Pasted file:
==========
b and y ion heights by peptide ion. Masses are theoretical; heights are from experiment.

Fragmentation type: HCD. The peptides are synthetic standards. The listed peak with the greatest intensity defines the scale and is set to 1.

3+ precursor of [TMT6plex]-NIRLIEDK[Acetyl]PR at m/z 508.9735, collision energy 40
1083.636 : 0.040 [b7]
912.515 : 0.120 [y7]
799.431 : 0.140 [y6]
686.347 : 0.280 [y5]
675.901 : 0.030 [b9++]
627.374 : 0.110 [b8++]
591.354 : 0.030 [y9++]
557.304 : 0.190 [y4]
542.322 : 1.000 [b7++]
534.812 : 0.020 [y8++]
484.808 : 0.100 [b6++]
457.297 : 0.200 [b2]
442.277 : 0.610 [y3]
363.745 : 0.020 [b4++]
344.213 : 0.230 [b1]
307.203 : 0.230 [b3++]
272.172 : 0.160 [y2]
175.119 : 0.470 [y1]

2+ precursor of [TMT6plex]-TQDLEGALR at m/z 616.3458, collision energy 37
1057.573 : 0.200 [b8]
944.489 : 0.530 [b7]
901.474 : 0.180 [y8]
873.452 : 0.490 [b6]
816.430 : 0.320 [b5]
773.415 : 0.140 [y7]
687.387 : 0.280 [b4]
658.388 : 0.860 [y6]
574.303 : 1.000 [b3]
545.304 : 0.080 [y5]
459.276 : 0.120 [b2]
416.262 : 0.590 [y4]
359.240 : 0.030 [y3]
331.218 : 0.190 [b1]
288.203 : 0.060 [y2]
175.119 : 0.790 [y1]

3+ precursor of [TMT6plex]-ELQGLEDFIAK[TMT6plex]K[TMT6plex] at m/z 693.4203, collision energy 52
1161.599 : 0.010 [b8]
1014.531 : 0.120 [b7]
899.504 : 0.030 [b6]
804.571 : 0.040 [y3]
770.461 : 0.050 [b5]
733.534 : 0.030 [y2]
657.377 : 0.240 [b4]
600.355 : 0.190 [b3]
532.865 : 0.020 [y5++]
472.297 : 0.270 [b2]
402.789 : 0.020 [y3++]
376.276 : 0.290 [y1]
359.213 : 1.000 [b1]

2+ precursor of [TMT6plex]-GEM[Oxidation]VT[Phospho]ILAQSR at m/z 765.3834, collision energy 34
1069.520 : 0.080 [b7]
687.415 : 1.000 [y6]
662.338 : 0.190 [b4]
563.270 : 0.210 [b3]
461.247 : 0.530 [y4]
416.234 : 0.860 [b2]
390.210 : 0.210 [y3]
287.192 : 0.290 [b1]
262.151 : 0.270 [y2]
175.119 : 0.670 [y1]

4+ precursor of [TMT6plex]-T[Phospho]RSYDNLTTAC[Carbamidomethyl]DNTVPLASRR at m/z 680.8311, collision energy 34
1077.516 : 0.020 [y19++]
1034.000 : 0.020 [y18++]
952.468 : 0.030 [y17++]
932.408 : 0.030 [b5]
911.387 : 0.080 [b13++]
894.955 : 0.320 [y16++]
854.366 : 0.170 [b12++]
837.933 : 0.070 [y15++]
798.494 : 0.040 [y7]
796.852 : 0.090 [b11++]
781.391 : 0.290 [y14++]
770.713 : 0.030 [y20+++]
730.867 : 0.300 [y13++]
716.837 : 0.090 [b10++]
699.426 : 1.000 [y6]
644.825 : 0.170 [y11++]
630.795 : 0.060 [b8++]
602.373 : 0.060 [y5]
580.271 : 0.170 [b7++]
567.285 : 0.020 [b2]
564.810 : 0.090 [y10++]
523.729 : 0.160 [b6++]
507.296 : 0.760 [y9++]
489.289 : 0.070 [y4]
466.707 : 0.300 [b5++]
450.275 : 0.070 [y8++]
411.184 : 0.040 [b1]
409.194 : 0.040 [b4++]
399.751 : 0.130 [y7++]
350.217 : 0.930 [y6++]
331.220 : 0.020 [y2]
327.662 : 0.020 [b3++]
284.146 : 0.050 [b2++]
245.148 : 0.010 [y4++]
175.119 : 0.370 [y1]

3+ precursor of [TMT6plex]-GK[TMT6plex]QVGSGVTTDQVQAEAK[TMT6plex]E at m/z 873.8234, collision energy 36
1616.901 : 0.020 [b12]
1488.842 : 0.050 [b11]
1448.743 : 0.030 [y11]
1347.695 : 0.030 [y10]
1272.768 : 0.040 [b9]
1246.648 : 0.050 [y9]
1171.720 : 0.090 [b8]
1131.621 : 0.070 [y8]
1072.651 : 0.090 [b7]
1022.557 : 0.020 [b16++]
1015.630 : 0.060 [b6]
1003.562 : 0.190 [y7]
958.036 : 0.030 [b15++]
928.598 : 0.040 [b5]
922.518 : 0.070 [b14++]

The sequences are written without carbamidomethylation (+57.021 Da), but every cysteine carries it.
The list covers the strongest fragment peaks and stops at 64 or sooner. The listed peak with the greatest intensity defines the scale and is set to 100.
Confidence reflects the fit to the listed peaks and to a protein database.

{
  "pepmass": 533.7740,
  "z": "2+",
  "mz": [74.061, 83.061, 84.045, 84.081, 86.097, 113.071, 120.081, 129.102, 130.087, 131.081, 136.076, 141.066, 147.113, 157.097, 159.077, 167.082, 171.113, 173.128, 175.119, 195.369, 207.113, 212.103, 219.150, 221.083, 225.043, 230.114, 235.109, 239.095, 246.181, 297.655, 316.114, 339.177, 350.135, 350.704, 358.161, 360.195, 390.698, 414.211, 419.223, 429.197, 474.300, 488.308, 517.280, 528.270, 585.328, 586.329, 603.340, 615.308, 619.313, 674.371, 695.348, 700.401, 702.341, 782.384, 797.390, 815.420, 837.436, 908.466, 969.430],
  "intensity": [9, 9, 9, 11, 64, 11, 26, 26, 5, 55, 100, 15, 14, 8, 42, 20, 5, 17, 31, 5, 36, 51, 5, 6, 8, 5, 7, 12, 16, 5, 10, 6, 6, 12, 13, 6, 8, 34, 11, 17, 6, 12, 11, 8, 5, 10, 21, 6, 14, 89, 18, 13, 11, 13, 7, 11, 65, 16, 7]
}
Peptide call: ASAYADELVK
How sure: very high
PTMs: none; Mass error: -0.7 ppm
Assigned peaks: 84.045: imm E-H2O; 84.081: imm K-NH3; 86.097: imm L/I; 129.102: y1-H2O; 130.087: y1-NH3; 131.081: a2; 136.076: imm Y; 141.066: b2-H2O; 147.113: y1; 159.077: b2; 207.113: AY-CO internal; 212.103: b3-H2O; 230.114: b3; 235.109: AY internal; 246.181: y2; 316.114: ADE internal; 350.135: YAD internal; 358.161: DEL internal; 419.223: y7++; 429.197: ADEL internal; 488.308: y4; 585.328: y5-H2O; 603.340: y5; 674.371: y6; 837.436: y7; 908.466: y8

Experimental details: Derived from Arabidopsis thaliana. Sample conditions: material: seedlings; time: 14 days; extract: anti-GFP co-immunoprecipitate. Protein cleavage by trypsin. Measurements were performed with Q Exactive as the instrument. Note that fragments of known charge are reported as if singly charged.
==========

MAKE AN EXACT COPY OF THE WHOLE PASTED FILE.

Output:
b and y ion heights by peptide ion. Masses are theoretical; heights are from experiment.

Fragmentation type: HCD. The peptides are synthetic standards. The listed peak with the greatest intensity defines the scale and is set to 1.

3+ precursor of [TMT6plex]-NIRLIEDK[Acetyl]PR at m/z 508.9735, collision energy 40
1083.636 : 0.040 [b7]
912.515 : 0.120 [y7]
799.431 : 0.140 [y6]
686.347 : 0.280 [y5]
675.901 : 0.030 [b9++]
627.374 : 0.110 [b8++]
591.354 : 0.030 [y9++]
557.304 : 0.190 [y4]
542.322 : 1.000 [b7++]
534.812 : 0.020 [y8++]
484.808 : 0.100 [b6++]
457.297 : 0.200 [b2]
442.277 : 0.610 [y3]
363.745 : 0.020 [b4++]
344.213 : 0.230 [b1]
307.203 : 0.230 [b3++]
272.172 : 0.160 [y2]
175.119 : 0.470 [y1]

2+ precursor of [TMT6plex]-TQDLEGALR at m/z 616.3458, collision energy 37
1057.573 : 0.200 [b8]
944.489 : 0.530 [b7]
901.474 : 0.180 [y8]
873.452 : 0.490 [b6]
816.430 : 0.320 [b5]
773.415 : 0.140 [y7]
687.387 : 0.280 [b4]
658.388 : 0.860 [y6]
574.303 : 1.000 [b3]
545.304 : 0.080 [y5]
459.276 : 0.120 [b2]
416.262 : 0.590 [y4]
359.240 : 0.030 [y3]
331.218 : 0.190 [b1]
288.203 : 0.060 [y2]
175.119 : 0.790 [y1]

3+ precursor of [TMT6plex]-ELQGLEDFIAK[TMT6plex]K[TMT6plex] at m/z 693.4203, collision energy 52
1161.599 : 0.010 [b8]
1014.531 : 0.120 [b7]
899.504 : 0.030 [b6]
804.571 : 0.040 [y3]
770.461 : 0.050 [b5]
733.534 : 0.030 [y2]
657.377 : 0.240 [b4]
600.355 : 0.190 [b3]
532.865 : 0.020 [y5++]
472.297 : 0.270 [b2]
402.789 : 0.020 [y3++]
376.276 : 0.290 [y1]
359.213 : 1.000 [b1]

2+ precursor of [TMT6plex]-GEM[Oxidation]VT[Phospho]ILAQSR at m/z 765.3834, collision energy 34
1069.520 : 0.080 [b7]
687.415 : 1.000 [y6]
662.338 : 0.190 [b4]
563.270 : 0.210 [b3]
461.247 : 0.530 [y4]
416.234 : 0.860 [b2]
390.210 : 0.210 [y3]
287.192 : 0.290 [b1]
262.151 : 0.270 [y2]
175.119 : 0.670 [y1]

4+ precursor of [TMT6plex]-T[Phospho]RSYDNLTTAC[Carbamidomethyl]DNTVPLASRR at m/z 680.8311, collision energy 34
1077.516 : 0.020 [y19++]
1034.000 : 0.020 [y18++]
952.468 : 0.030 [y17++]
932.408 : 0.030 [b5]
911.387 : 0.080 [b13++]
894.955 : 0.320 [y16++]
854.366 : 0.170 [b12++]
837.933 : 0.070 [y15++]
798.494 : 0.040 [y7]
796.852 : 0.090 [b11++]
781.391 : 0.290 [y14++]
770.713 : 0.030 [y20+++]
730.867 : 0.300 [y13++]
716.837 : 0.090 [b10++]
699.426 : 1.000 [y6]
644.825 : 0.170 [y11++]
630.795 : 0.060 [b8++]
602.373 : 0.060 [y5]
580.271 : 0.170 [b7++]
567.285 : 0.020 [b2]
564.810 : 0.090 [y10++]
523.729 : 0.160 [b6++]
507.296 : 0.760 [y9++]
489.289 : 0.070 [y4]
466.707 : 0.300 [b5++]
450.275 : 0.070 [y8++]
411.184 : 0.040 [b1]
409.194 : 0.040 [b4++]
399.751 : 0.130 [y7++]
350.217 : 0.930 [y6++]
331.220 : 0.020 [y2]
327.662 : 0.020 [b3++]
284.146 : 0.050 [b2++]
245.148 : 0.010 [y4++]
175.119 : 0.370 [y1]

3+ precursor of [TMT6plex]-GK[TMT6plex]QVGSGVTTDQVQAEAK[TMT6plex]E at m/z 873.8234, collision energy 36
1616.901 : 0.020 [b12]
1488.842 : 0.050 [b11]
1448.743 : 0.030 [y11]
1347.695 : 0.030 [y10]
1272.768 : 0.040 [b9]
1246.648 : 0.050 [y9]
1171.720 : 0.090 [b8]
1131.621 : 0.070 [y8]
1072.651 : 0.090 [b7]
1022.557 : 0.020 [b16++]
1015.630 : 0.060 [b6]
1003.562 : 0.190 [y7]
958.036 : 0.030 [b15++]
928.598 : 0.040 [b5]
922.518 : 0.070 [b14++]

The sequences are written without carbamidomethylation (+57.021 Da), but every cysteine carries it.
The list covers the strongest fragment peaks and stops at 64 or sooner. The listed peak with the greatest intensity defines the scale and is set to 100.
Confidence reflects the fit to the listed peaks and to a protein database.

{
  "pepmass": 533.7740,
  "z": "2+",
  "mz": [74.061, 83.061, 84.045, 84.081, 86.097, 113.071, 120.081, 129.102, 130.087, 131.081, 136.076, 141.066, 147.113, 157.097, 159.077, 167.082, 171.113, 173.128, 175.119, 195.369, 207.113, 212.103, 219.150, 221.083, 225.043, 230.114, 235.109, 239.095, 246.181, 297.655, 316.114, 339.177, 350.135, 350.704, 358.161, 360.195, 390.698, 414.211, 419.223, 429.197, 474.300, 488.308, 517.280, 528.270, 585.328, 586.329, 603.340, 615.308, 619.313, 674.371, 695.348, 700.401, 702.341, 782.384, 797.390, 815.420, 837.436, 908.466, 969.430],
  "intensity": [9, 9, 9, 11, 64, 11, 26, 26, 5, 55, 100, 15, 14, 8, 42, 20, 5, 17, 31, 5, 36, 51, 5, 6, 8, 5, 7, 12, 16, 5, 10, 6, 6, 12, 13, 6, 8, 34, 11, 17, 6, 12, 11, 8, 5, 10, 21, 6, 14, 89, 18, 13, 11, 13, 7, 11, 65, 16, 7]
}
Peptide call: ASAYADELVK
How sure: very high
PTMs: none; Mass error: -0.7 ppm
Assigned peaks: 84.045: imm E-H2O; 84.081: imm K-NH3; 86.097: imm L/I; 129.102: y1-H2O; 130.087: y1-NH3; 131.081: a2; 136.076: imm Y; 141.066: b2-H2O; 147.113: y1; 159.077: b2; 207.113: AY-CO internal; 212.103: b3-H2O; 230.114: b3; 235.109: AY internal; 246.181: y2; 316.114: ADE internal; 350.135: YAD internal; 358.161: DEL internal; 419.223: y7++; 429.197: ADEL internal; 488.308: y4; 585.328: y5-H2O; 603.340: y5; 674.371: y6; 837.436: y7; 908.466: y8

Experimental details: Derived from Arabidopsis thaliana. Sample conditions: material: seedlings; time: 14 days; extract: anti-GFP co-immunoprecipitate. Protein cleavage by trypsin. Measurements were performed with Q Exactive as the instrument. Note that fragments of known charge are reported as if singly charged.